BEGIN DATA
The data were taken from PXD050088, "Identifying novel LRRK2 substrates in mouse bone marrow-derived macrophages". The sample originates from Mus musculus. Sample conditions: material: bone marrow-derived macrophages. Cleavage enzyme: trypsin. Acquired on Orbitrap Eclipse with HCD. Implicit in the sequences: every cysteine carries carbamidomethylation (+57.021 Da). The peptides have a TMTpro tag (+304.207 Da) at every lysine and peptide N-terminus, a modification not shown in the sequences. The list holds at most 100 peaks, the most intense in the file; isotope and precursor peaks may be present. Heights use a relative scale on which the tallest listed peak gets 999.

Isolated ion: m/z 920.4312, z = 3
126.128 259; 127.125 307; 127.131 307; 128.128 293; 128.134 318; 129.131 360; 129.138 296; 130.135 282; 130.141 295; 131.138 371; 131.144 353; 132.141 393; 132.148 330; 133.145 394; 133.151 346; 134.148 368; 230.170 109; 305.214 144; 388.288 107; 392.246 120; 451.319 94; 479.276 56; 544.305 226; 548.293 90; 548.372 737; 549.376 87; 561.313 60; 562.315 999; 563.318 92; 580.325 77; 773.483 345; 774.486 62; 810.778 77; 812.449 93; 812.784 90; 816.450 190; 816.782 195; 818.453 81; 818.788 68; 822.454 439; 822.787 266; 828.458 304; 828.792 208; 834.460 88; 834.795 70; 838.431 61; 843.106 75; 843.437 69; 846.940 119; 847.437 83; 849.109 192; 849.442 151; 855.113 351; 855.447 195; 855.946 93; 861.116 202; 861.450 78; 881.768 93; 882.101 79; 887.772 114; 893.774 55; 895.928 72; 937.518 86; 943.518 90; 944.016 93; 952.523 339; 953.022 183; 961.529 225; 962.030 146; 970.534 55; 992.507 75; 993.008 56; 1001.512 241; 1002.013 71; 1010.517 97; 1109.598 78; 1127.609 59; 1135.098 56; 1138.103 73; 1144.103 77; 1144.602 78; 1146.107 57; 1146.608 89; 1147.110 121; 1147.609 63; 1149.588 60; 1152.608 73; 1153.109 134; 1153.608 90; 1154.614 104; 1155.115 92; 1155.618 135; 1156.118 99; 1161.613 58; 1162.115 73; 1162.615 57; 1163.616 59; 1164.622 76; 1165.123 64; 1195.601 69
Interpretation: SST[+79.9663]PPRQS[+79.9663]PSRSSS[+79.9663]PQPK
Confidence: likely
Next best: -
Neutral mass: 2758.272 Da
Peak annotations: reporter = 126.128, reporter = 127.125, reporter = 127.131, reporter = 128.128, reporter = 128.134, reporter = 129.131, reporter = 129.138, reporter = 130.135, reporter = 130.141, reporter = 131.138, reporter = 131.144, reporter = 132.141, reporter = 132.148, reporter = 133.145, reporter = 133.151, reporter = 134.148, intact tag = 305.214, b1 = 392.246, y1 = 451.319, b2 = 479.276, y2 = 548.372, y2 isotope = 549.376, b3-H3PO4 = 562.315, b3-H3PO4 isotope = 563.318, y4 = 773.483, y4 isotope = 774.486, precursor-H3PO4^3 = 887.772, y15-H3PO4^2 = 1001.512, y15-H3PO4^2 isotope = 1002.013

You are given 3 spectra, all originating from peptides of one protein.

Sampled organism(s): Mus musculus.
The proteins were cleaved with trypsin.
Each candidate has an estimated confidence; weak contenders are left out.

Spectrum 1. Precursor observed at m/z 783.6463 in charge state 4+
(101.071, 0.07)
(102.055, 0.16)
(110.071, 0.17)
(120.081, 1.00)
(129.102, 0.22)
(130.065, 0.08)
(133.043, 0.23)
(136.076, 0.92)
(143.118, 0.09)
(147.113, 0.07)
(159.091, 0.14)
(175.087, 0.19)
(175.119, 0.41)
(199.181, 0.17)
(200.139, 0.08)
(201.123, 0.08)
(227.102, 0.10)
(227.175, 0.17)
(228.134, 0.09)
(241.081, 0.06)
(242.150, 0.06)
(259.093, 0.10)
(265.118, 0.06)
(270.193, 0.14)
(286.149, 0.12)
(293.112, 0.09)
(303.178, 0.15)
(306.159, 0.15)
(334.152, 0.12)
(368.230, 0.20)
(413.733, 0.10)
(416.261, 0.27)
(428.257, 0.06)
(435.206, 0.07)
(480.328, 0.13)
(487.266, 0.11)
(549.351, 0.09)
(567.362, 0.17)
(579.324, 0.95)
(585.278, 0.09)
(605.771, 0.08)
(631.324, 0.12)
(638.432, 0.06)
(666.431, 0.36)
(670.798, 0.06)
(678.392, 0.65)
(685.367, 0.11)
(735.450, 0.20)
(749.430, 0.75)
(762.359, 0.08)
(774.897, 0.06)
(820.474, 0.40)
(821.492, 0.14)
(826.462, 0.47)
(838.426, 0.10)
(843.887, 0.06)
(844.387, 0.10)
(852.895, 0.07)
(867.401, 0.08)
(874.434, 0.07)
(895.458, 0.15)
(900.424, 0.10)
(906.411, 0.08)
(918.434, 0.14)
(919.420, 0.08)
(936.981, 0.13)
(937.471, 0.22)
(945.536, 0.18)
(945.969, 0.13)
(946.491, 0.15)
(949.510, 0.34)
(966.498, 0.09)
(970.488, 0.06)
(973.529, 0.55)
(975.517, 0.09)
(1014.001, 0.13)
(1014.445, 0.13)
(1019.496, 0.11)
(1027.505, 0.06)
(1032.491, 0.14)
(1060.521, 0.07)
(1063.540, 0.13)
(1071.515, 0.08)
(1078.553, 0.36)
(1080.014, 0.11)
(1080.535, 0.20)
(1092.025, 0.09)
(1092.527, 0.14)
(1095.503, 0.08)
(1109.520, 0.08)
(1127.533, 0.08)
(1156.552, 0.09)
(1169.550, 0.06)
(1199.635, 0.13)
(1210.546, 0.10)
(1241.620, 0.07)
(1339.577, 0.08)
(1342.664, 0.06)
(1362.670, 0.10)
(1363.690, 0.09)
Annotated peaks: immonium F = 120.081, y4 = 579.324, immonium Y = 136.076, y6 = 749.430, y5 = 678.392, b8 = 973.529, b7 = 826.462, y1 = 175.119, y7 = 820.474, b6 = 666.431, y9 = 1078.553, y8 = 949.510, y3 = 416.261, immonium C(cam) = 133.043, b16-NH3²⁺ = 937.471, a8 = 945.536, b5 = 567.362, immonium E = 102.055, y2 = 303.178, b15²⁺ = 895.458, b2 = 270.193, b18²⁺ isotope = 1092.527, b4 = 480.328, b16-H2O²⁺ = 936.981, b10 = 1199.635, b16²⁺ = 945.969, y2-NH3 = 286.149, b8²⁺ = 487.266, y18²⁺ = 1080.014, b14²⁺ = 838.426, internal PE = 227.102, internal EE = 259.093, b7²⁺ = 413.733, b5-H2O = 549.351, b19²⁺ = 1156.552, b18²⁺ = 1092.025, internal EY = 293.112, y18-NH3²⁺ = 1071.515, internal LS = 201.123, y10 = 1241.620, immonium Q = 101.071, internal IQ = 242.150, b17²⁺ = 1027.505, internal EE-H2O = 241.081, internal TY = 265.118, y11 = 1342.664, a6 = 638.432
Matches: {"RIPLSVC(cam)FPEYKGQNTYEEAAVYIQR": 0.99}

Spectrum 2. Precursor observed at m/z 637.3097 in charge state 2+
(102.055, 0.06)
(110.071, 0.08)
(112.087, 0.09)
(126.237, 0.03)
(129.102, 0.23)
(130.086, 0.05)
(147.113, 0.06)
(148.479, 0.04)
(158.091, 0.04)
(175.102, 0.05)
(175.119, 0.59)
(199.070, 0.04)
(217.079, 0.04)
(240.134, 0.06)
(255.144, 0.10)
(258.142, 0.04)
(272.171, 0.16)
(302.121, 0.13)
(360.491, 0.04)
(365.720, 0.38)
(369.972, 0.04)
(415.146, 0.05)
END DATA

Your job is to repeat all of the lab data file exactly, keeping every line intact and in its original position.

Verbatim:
The data were taken from PXD050088, "Identifying novel LRRK2 substrates in mouse bone marrow-derived macrophages". The sample originates from Mus musculus. Sample conditions: material: bone marrow-derived macrophages. Cleavage enzyme: trypsin. Acquired on Orbitrap Eclipse with HCD. Implicit in the sequences: every cysteine carries carbamidomethylation (+57.021 Da). The peptides have a TMTpro tag (+304.207 Da) at every lysine and peptide N-terminus, a modification not shown in the sequences. The list holds at most 100 peaks, the most intense in the file; isotope and precursor peaks may be present. Heights use a relative scale on which the tallest listed peak gets 999.

Isolated ion: m/z 920.4312, z = 3
126.128 259; 127.125 307; 127.131 307; 128.128 293; 128.134 318; 129.131 360; 129.138 296; 130.135 282; 130.141 295; 131.138 371; 131.144 353; 132.141 393; 132.148 330; 133.145 394; 133.151 346; 134.148 368; 230.170 109; 305.214 144; 388.288 107; 392.246 120; 451.319 94; 479.276 56; 544.305 226; 548.293 90; 548.372 737; 549.376 87; 561.313 60; 562.315 999; 563.318 92; 580.325 77; 773.483 345; 774.486 62; 810.778 77; 812.449 93; 812.784 90; 816.450 190; 816.782 195; 818.453 81; 818.788 68; 822.454 439; 822.787 266; 828.458 304; 828.792 208; 834.460 88; 834.795 70; 838.431 61; 843.106 75; 843.437 69; 846.940 119; 847.437 83; 849.109 192; 849.442 151; 855.113 351; 855.447 195; 855.946 93; 861.116 202; 861.450 78; 881.768 93; 882.101 79; 887.772 114; 893.774 55; 895.928 72; 937.518 86; 943.518 90; 944.016 93; 952.523 339; 953.022 183; 961.529 225; 962.030 146; 970.534 55; 992.507 75; 993.008 56; 1001.512 241; 1002.013 71; 1010.517 97; 1109.598 78; 1127.609 59; 1135.098 56; 1138.103 73; 1144.103 77; 1144.602 78; 1146.107 57; 1146.608 89; 1147.110 121; 1147.609 63; 1149.588 60; 1152.608 73; 1153.109 134; 1153.608 90; 1154.614 104; 1155.115 92; 1155.618 135; 1156.118 99; 1161.613 58; 1162.115 73; 1162.615 57; 1163.616 59; 1164.622 76; 1165.123 64; 1195.601 69
Interpretation: SST[+79.9663]PPRQS[+79.9663]PSRSSS[+79.9663]PQPK
Confidence: likely
Next best: -
Neutral mass: 2758.272 Da
Peak annotations: reporter = 126.128, reporter = 127.125, reporter = 127.131, reporter = 128.128, reporter = 128.134, reporter = 129.131, reporter = 129.138, reporter = 130.135, reporter = 130.141, reporter = 131.138, reporter = 131.144, reporter = 132.141, reporter = 132.148, reporter = 133.145, reporter = 133.151, reporter = 134.148, intact tag = 305.214, b1 = 392.246, y1 = 451.319, b2 = 479.276, y2 = 548.372, y2 isotope = 549.376, b3-H3PO4 = 562.315, b3-H3PO4 isotope = 563.318, y4 = 773.483, y4 isotope = 774.486, precursor-H3PO4^3 = 887.772, y15-H3PO4^2 = 1001.512, y15-H3PO4^2 isotope = 1002.013

You are given 3 spectra, all originating from peptides of one protein.

Sampled organism(s): Mus musculus.
The proteins were cleaved with trypsin.
Each candidate has an estimated confidence; weak contenders are left out.

Spectrum 1. Precursor observed at m/z 783.6463 in charge state 4+
(101.071, 0.07)
(102.055, 0.16)
(110.071, 0.17)
(120.081, 1.00)
(129.102, 0.22)
(130.065, 0.08)
(133.043, 0.23)
(136.076, 0.92)
(143.118, 0.09)
(147.113, 0.07)
(159.091, 0.14)
(175.087, 0.19)
(175.119, 0.41)
(199.181, 0.17)
(200.139, 0.08)
(201.123, 0.08)
(227.102, 0.10)
(227.175, 0.17)
(228.134, 0.09)
(241.081, 0.06)
(242.150, 0.06)
(259.093, 0.10)
(265.118, 0.06)
(270.193, 0.14)
(286.149, 0.12)
(293.112, 0.09)
(303.178, 0.15)
(306.159, 0.15)
(334.152, 0.12)
(368.230, 0.20)
(413.733, 0.10)
(416.261, 0.27)
(428.257, 0.06)
(435.206, 0.07)
(480.328, 0.13)
(487.266, 0.11)
(549.351, 0.09)
(567.362, 0.17)
(579.324, 0.95)
(585.278, 0.09)
(605.771, 0.08)
(631.324, 0.12)
(638.432, 0.06)
(666.431, 0.36)
(670.798, 0.06)
(678.392, 0.65)
(685.367, 0.11)
(735.450, 0.20)
(749.430, 0.75)
(762.359, 0.08)
(774.897, 0.06)
(820.474, 0.40)
(821.492, 0.14)
(826.462, 0.47)
(838.426, 0.10)
(843.887, 0.06)
(844.387, 0.10)
(852.895, 0.07)
(867.401, 0.08)
(874.434, 0.07)
(895.458, 0.15)
(900.424, 0.10)
(906.411, 0.08)
(918.434, 0.14)
(919.420, 0.08)
(936.981, 0.13)
(937.471, 0.22)
(945.536, 0.18)
(945.969, 0.13)
(946.491, 0.15)
(949.510, 0.34)
(966.498, 0.09)
(970.488, 0.06)
(973.529, 0.55)
(975.517, 0.09)
(1014.001, 0.13)
(1014.445, 0.13)
(1019.496, 0.11)
(1027.505, 0.06)
(1032.491, 0.14)
(1060.521, 0.07)
(1063.540, 0.13)
(1071.515, 0.08)
(1078.553, 0.36)
(1080.014, 0.11)
(1080.535, 0.20)
(1092.025, 0.09)
(1092.527, 0.14)
(1095.503, 0.08)
(1109.520, 0.08)
(1127.533, 0.08)
(1156.552, 0.09)
(1169.550, 0.06)
(1199.635, 0.13)
(1210.546, 0.10)
(1241.620, 0.07)
(1339.577, 0.08)
(1342.664, 0.06)
(1362.670, 0.10)
(1363.690, 0.09)
Annotated peaks: immonium F = 120.081, y4 = 579.324, immonium Y = 136.076, y6 = 749.430, y5 = 678.392, b8 = 973.529, b7 = 826.462, y1 = 175.119, y7 = 820.474, b6 = 666.431, y9 = 1078.553, y8 = 949.510, y3 = 416.261, immonium C(cam) = 133.043, b16-NH3²⁺ = 937.471, a8 = 945.536, b5 = 567.362, immonium E = 102.055, y2 = 303.178, b15²⁺ = 895.458, b2 = 270.193, b18²⁺ isotope = 1092.527, b4 = 480.328, b16-H2O²⁺ = 936.981, b10 = 1199.635, b16²⁺ = 945.969, y2-NH3 = 286.149, b8²⁺ = 487.266, y18²⁺ = 1080.014, b14²⁺ = 838.426, internal PE = 227.102, internal EE = 259.093, b7²⁺ = 413.733, b5-H2O = 549.351, b19²⁺ = 1156.552, b18²⁺ = 1092.025, internal EY = 293.112, y18-NH3²⁺ = 1071.515, internal LS = 201.123, y10 = 1241.620, immonium Q = 101.071, internal IQ = 242.150, b17²⁺ = 1027.505, internal EE-H2O = 241.081, internal TY = 265.118, y11 = 1342.664, a6 = 638.432
Matches: {"RIPLSVC(cam)FPEYKGQNTYEEAAVYIQR": 0.99}

Spectrum 2. Precursor observed at m/z 637.3097 in charge state 2+
(102.055, 0.06)
(110.071, 0.08)
(112.087, 0.09)
(126.237, 0.03)
(129.102, 0.23)
(130.086, 0.05)
(147.113, 0.06)
(148.479, 0.04)
(158.091, 0.04)
(175.102, 0.05)
(175.119, 0.59)
(199.070, 0.04)
(217.079, 0.04)
(240.134, 0.06)
(255.144, 0.10)
(258.142, 0.04)
(272.171, 0.16)
(302.121, 0.13)
(360.491, 0.04)
(365.720, 0.38)
(369.972, 0.04)
(415.146, 0.05)